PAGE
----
Credit: Dr Joel Haddley
Mathematicians at the University of Liverpool researching a long-standing mathematical conundrum have found their results can be applied to the art of pizza cutting.
Dr Joel Haddley and PhD candidate, Stephen Worsley, from the University’s Department of Mathematical Sciences looked at the number of ways a flat disc can be cut into equal-sized pieces.
They began by looking at an existing result which showed a way to cut up a circle beyond the obvious way, which was to cut the circle with number of lines from the centre to the edge, as one would if cutting up a pizza
They then looked to see if there were other ways to cut a flat disc into equal-sized pieces with some pieces not touching the centre and found that this was possible.
Stephen Worsley said: “Our research explored a long standing maths conundrum of cutting a flat disc into equal-sized pieces. We knew solutions existed, however, we were interested in demonstrating a surprising solution where some of the pieces did not touch the centre.”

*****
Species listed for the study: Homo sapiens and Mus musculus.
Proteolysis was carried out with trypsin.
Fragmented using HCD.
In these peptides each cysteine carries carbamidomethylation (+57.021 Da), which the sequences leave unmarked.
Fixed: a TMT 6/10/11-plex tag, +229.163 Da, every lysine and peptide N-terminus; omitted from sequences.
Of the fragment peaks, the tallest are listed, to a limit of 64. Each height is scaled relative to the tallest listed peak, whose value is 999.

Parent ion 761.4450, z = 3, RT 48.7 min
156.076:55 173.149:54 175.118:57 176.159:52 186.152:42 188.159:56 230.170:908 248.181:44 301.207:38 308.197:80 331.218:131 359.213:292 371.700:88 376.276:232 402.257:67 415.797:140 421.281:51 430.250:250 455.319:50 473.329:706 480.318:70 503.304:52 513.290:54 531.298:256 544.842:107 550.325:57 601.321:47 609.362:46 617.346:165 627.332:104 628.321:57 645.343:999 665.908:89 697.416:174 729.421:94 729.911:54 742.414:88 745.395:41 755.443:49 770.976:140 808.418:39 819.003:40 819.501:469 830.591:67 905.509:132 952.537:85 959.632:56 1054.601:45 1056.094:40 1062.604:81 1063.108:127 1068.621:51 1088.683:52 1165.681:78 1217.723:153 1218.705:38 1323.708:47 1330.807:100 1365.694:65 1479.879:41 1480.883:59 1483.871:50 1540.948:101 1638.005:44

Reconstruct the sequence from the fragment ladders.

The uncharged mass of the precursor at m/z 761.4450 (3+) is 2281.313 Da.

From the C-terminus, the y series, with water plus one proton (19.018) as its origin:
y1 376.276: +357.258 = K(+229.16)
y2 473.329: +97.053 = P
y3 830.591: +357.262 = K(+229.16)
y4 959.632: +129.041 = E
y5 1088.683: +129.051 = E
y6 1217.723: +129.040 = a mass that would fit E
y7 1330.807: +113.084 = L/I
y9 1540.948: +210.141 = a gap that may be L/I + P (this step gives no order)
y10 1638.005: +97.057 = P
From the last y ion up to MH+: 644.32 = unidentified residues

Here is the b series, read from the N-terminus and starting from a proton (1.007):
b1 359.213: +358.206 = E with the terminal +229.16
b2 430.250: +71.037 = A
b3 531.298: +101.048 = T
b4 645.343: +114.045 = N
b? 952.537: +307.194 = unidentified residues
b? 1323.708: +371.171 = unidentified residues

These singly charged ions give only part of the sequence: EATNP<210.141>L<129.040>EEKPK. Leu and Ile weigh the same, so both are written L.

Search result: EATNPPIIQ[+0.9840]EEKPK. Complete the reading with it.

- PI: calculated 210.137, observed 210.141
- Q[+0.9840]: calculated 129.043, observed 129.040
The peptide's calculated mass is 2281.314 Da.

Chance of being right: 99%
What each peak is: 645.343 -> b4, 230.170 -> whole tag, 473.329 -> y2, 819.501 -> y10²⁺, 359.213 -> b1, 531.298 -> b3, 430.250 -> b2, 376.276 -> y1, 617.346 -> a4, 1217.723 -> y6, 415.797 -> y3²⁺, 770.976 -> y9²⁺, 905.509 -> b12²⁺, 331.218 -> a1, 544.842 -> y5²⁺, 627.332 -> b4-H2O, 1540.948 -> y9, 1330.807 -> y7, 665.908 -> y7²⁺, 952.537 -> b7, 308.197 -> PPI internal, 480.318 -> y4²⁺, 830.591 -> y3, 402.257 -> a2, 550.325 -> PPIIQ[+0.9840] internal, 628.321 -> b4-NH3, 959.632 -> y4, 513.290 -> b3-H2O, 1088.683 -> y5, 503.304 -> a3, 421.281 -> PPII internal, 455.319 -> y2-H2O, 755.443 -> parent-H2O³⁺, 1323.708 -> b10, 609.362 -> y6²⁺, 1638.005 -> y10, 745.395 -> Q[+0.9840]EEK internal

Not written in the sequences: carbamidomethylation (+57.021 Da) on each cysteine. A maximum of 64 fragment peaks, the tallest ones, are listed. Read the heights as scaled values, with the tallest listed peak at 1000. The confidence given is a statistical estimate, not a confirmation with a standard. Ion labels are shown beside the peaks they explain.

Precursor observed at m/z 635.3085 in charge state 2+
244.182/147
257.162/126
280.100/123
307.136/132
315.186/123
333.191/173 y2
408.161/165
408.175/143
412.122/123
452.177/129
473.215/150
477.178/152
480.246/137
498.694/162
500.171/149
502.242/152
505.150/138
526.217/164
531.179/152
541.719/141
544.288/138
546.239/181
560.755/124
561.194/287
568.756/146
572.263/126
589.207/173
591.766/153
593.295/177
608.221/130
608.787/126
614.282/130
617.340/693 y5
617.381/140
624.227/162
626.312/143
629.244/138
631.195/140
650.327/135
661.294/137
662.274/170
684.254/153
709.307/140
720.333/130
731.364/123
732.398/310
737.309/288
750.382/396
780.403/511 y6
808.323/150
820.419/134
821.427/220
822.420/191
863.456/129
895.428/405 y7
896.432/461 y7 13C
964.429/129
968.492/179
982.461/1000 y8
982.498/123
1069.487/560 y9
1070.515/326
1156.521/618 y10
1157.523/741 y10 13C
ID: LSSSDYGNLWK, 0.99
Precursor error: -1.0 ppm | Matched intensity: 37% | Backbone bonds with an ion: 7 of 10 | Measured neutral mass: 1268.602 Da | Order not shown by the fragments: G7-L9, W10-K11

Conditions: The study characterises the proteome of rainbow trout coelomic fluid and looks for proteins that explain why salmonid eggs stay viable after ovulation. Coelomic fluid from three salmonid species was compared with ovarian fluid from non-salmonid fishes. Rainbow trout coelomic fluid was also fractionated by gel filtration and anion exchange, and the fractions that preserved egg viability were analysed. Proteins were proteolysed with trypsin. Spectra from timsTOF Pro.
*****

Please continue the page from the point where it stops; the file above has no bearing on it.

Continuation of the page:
The researchers demonstrated that it is possible to cut a flat disc into scythe-shaped, curved slices with any odd-number of sides – known as 5-gons, 7-gons, 9-gons.
Dr Haddley, who has actually tried slicing a pizza this way (see above), added: “Mathematically there is no limit whatsoever to this although it might be impractical to carry out the scheme beyond 9-gon pieces.”
The research is published in a paper entitled “Infinite Families Of Monohedral Disk Tilings.
An article was published in New Scientist about these research findings and it has been covered widely in the media.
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